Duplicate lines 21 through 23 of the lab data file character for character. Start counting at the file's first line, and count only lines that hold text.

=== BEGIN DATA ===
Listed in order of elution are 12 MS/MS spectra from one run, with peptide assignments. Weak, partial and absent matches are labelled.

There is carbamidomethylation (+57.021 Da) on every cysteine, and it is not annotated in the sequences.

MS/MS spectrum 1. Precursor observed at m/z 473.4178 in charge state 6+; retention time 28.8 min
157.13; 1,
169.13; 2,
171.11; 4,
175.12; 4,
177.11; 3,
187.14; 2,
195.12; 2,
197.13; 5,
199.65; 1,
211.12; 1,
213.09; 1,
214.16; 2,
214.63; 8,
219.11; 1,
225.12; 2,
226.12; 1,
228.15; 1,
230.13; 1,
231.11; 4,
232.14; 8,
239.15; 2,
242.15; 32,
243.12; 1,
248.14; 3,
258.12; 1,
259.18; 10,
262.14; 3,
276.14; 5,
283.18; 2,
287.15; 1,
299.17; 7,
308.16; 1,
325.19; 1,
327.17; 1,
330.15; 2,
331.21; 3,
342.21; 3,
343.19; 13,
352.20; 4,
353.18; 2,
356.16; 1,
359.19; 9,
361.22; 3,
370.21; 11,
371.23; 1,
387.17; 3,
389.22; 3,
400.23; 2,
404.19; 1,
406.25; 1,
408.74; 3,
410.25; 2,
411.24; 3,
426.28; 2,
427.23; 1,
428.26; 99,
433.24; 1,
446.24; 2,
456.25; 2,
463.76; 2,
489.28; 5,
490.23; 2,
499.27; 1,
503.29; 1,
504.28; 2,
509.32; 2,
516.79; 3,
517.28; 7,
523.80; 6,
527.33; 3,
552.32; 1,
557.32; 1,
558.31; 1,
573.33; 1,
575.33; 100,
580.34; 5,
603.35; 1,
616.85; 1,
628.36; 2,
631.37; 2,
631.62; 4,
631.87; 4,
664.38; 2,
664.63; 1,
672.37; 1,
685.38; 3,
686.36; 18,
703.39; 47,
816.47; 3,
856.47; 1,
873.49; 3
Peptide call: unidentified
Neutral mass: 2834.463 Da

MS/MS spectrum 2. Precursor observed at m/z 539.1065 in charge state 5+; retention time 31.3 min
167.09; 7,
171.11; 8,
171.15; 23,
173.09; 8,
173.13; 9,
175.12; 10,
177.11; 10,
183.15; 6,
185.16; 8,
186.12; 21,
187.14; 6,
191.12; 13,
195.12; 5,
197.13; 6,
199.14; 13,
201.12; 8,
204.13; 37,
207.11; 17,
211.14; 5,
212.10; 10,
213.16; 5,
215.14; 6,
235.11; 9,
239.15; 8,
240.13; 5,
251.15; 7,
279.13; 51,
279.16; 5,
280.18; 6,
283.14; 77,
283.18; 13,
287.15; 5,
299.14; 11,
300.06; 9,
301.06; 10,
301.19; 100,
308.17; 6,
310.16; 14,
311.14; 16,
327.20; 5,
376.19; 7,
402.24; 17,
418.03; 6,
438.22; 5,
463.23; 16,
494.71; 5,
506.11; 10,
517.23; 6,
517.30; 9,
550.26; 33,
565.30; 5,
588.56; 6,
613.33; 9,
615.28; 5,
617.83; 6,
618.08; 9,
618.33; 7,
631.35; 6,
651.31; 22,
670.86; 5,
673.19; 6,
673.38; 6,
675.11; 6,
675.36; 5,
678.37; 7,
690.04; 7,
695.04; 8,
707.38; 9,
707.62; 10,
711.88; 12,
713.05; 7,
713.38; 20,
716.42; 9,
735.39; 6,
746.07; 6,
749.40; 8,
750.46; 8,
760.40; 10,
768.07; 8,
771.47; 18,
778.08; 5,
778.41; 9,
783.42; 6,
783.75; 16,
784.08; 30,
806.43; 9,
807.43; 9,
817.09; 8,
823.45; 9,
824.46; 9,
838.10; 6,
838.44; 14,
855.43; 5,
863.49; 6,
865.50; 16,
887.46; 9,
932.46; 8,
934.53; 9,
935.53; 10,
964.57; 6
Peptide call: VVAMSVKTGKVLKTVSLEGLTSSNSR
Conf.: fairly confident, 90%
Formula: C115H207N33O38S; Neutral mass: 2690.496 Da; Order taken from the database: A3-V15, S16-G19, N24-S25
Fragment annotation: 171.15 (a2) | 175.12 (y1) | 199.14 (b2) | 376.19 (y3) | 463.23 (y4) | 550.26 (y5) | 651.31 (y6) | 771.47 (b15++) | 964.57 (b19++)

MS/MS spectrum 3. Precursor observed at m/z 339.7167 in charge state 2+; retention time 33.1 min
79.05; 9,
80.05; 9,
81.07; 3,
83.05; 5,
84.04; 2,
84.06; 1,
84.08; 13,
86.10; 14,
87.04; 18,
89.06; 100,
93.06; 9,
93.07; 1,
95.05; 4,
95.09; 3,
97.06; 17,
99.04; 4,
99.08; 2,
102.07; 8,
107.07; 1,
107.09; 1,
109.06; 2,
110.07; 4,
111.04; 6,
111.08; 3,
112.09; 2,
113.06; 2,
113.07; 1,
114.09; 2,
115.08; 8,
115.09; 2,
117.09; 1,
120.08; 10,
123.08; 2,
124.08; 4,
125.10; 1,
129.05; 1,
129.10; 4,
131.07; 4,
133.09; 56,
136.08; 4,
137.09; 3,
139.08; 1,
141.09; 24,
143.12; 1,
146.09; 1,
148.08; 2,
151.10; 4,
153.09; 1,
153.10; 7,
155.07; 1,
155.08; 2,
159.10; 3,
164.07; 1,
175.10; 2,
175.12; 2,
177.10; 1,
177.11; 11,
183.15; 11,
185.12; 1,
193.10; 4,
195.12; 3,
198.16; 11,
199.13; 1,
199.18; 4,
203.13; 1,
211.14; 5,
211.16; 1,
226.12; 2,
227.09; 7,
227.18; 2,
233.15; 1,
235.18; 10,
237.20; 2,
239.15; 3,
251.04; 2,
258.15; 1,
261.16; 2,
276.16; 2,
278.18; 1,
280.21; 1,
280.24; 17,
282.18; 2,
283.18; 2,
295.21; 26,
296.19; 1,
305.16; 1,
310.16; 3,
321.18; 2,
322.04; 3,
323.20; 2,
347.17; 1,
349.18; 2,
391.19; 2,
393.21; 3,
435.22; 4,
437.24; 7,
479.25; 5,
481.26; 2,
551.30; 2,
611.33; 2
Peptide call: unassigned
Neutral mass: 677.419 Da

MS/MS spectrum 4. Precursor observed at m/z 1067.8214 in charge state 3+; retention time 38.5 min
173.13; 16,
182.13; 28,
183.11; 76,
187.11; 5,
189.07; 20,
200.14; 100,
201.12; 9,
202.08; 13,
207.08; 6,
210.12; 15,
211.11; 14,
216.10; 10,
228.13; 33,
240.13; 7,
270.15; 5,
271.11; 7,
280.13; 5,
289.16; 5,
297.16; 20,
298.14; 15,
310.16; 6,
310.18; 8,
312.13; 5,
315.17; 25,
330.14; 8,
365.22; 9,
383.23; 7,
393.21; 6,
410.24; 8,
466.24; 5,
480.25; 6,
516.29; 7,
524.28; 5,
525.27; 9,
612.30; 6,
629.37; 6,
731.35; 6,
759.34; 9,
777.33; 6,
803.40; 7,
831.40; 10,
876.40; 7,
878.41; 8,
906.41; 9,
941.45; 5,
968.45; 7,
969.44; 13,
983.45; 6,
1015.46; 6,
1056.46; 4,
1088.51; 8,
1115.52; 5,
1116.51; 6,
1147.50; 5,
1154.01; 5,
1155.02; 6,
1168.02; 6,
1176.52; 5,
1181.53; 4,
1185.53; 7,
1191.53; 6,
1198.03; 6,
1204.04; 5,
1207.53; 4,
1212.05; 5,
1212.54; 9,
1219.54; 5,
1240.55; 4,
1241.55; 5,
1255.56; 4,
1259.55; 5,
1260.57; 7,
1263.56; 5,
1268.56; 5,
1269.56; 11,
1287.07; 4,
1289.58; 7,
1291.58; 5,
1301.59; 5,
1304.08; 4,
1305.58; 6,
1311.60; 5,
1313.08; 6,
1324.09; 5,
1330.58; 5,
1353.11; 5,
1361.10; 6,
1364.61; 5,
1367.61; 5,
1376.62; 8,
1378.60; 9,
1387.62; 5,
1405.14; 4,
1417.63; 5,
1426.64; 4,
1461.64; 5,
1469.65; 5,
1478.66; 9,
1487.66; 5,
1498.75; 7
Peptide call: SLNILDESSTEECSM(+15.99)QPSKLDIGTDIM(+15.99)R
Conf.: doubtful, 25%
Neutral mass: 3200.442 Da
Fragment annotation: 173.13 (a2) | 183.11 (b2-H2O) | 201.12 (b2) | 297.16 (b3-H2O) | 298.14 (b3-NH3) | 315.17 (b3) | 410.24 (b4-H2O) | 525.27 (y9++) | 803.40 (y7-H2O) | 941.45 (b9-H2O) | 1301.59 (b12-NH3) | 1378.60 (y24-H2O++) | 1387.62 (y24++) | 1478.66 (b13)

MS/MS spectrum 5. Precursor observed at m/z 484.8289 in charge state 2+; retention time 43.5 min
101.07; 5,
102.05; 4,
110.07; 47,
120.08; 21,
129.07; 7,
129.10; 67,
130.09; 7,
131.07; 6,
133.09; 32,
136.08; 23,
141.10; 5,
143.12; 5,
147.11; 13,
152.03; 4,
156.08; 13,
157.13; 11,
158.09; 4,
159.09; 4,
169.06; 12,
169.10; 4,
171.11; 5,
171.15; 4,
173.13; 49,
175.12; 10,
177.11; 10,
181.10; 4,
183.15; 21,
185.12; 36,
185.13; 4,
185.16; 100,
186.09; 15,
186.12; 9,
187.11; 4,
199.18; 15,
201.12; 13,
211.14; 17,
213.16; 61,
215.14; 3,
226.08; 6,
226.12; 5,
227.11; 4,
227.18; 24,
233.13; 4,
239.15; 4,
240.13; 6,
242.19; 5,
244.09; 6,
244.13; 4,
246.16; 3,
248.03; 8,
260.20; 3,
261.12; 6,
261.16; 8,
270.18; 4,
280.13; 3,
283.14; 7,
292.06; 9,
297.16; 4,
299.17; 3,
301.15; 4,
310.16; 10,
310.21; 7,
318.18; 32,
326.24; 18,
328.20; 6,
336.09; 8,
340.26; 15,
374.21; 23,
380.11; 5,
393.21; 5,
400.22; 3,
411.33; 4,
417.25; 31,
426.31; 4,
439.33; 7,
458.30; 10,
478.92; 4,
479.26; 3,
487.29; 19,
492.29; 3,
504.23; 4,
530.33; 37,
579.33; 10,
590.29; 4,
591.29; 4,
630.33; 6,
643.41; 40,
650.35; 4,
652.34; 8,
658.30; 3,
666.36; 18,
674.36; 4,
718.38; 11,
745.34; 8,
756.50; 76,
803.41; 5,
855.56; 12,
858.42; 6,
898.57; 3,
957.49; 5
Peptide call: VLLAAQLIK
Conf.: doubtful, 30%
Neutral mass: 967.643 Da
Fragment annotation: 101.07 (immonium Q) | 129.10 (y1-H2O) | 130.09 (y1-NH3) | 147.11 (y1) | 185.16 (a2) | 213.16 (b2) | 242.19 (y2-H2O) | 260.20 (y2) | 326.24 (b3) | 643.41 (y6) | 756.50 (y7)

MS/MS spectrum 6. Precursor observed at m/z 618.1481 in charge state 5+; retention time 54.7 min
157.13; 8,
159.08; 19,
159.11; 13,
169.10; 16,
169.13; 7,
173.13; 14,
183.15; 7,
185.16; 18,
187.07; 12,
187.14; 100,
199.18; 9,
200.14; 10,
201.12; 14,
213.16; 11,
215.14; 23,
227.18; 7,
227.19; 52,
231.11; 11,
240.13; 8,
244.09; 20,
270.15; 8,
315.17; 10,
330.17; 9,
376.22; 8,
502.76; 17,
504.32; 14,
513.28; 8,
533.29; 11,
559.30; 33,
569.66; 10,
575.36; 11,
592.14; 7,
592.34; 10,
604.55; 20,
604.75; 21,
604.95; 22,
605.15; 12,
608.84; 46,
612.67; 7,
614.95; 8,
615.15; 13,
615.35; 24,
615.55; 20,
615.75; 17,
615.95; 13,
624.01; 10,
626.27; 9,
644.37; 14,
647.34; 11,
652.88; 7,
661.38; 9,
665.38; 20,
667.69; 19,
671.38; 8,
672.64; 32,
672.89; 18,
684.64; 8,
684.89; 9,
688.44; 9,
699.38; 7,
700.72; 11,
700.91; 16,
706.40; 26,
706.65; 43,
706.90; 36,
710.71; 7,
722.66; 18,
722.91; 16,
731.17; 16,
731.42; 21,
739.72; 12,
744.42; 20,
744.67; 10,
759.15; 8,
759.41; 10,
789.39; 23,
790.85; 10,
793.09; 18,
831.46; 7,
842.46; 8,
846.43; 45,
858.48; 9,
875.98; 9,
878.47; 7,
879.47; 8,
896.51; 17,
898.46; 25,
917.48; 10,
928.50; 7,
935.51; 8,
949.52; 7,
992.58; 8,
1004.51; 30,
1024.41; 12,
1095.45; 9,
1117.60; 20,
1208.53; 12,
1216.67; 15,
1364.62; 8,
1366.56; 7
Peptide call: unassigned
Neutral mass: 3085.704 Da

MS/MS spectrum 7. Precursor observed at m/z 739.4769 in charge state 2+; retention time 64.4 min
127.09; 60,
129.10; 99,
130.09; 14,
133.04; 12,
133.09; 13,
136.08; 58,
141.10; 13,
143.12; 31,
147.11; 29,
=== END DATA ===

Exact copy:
230.13; 1,
231.11; 4,
232.14; 8,